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6 calorie health myths that will make you fat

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Myth 2: Your metabolism slows down as you age

Do you think tight waistbands are to blame for aging? The team looked at her 6,400 average daily calories from birth to her 95-year-old in going about her daily routine around the world.

If you imagine teens and twenties to be the fastest calorie burners, you’re not alone. But you are wrong. “Metabolism cannot be blamed for weight gain in middle age,” says study lead Herman Pontzer, author of Burn: The Misunderstood Science of Metabolism. “The calories we consume every day are incredibly stable throughout adulthood, from his 20s to his 60s or so.”

After the age of 60, our metabolism slows down, but only by 0.7% per year. So there is an excuse for that.

Myth 3: We all process calories the same way

Remember that infuriating friend who claimed to eat like a horse while maintaining her rake figure? Well, it turns out she might not be fibbing. In 2019, the largest scientific nutrition study of its kind underway, led by an international team of scientists including researchers from King’s College London, found that even among identical twins, the same foods revealed that each person’s reaction to

While tracking data on activity, sleep, hunger, and gut bacteria from thousands of participants in the US and UK, the researchers found that blood levels of markers such as sugar, insulin, and fat, for example, increased with specific diets. (60%). twins).

The results reveal wide variations in blood responses to the same diet, and individual differences in metabolism driven by factors such as gut microbiota and exercise are as important to our health and waistband as the nutritional composition of food. “Of course it depends on who you are,” says Yeo.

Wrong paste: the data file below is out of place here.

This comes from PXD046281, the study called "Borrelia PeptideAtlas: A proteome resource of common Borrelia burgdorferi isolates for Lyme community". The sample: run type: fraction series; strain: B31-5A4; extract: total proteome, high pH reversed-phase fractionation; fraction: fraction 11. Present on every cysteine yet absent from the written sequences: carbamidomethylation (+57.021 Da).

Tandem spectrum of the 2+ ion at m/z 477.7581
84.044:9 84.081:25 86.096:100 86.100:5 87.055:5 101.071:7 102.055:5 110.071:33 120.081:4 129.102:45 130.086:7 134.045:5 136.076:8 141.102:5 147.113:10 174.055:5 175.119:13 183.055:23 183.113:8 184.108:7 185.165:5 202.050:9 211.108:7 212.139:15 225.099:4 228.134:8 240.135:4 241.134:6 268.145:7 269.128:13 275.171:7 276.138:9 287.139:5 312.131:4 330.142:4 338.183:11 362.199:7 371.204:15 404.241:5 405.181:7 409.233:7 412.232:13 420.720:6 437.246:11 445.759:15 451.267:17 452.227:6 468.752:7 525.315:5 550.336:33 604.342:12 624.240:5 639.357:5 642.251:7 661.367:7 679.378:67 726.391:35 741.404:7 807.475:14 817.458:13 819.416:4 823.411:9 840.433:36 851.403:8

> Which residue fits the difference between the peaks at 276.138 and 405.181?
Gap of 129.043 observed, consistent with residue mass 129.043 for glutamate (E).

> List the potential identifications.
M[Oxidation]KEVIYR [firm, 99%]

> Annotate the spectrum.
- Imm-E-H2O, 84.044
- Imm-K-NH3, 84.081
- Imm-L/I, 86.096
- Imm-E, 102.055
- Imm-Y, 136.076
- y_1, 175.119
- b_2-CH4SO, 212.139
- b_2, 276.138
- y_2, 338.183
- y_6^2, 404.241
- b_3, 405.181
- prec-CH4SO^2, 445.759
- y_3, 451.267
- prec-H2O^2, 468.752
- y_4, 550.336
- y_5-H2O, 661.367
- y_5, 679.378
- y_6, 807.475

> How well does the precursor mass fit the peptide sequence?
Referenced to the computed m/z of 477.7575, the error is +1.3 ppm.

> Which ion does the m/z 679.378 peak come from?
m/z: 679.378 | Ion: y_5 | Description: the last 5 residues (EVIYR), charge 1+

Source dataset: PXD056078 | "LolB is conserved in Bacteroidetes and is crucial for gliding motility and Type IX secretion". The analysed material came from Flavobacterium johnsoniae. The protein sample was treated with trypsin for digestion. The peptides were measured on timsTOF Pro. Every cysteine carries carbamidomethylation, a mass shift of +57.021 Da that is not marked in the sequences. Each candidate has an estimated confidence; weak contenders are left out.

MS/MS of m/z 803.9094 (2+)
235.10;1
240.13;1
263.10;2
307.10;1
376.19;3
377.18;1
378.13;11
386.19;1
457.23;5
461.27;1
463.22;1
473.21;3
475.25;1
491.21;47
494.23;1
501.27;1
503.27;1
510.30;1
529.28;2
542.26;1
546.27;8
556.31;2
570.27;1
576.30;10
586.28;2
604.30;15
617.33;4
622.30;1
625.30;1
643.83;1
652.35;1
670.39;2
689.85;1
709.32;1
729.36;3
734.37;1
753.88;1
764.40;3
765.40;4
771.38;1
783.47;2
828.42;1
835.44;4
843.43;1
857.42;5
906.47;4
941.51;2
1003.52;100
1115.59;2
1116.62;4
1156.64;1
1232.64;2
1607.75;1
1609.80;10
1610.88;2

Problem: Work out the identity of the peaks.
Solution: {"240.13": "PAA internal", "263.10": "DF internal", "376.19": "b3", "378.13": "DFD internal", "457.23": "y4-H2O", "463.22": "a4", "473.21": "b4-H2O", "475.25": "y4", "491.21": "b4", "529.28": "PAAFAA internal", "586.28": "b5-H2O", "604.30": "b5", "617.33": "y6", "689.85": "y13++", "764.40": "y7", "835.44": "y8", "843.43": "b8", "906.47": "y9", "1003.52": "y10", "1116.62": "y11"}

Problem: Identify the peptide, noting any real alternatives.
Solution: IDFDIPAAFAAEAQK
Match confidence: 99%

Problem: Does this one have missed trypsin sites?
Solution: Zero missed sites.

What is the moral of this myth? Unfortunately, you may not be able to exceed or reduce your recommended caloric intake before you gain weight.

Myth 4: A low-fat diet is the best way to lose weight

Fat provides more than twice as many calories per gram of carbohydrates. Next time you shop, put low-fat yogurt in your basket… right? Not really.

“Consumers think that anything labeled as low-fat is low-calorie, but often that’s not the case,” says Johnstone. “Just because it’s low in fat doesn’t mean it’s low in calories. The food should contain other macronutrients.”

Manufacturers often compensate by increasing the amount of sugar in their low-fat products, which can lead to blood sugar spikes and cravings. Helpful. Reaching for lower-fat alternatives may lead you to reach for more snacks later.

Myth 5: Calorie Counting Will Maintain Weight Loss

In July, a study published in the British Journal of Health Psychology offered a little solace for those struggling to ignore the rumbling of their stomach as they approached 11.

Over 6,000 young people in eight countries were asked about their self-esteem and body mass index. The researcher then tested his three: intuitive (eat when you’re hungry), emotional (or “eat your feelings”), and restraint (restrict calories for weight loss or weight maintenance). We compared two eating styles. Not surprisingly, those who ate intuitively tended to have higher self-esteem. However, they also appeared to have a lower weight.

“The problem with ‘weight management strategies,’ or dieting, is that you usually have to ignore the physical cues of hunger and satiety,” says Charlotte Markey, Ph.D., principal investigator at Rutgers University in New Jersey.

“This is not a good long-term strategy. There’s a reason for these cues – to keep you alive! This doesn’t mean people should eat anything anytime or all the time. But be hungry.” Some things are miserable and unsustainable.”

In fact, a 2010 study from the University of California found that counting calories increased stress hormones associated with excess belly fat. “Reducing calories increases cortisol,” explains study leader A Janet Tomiyama.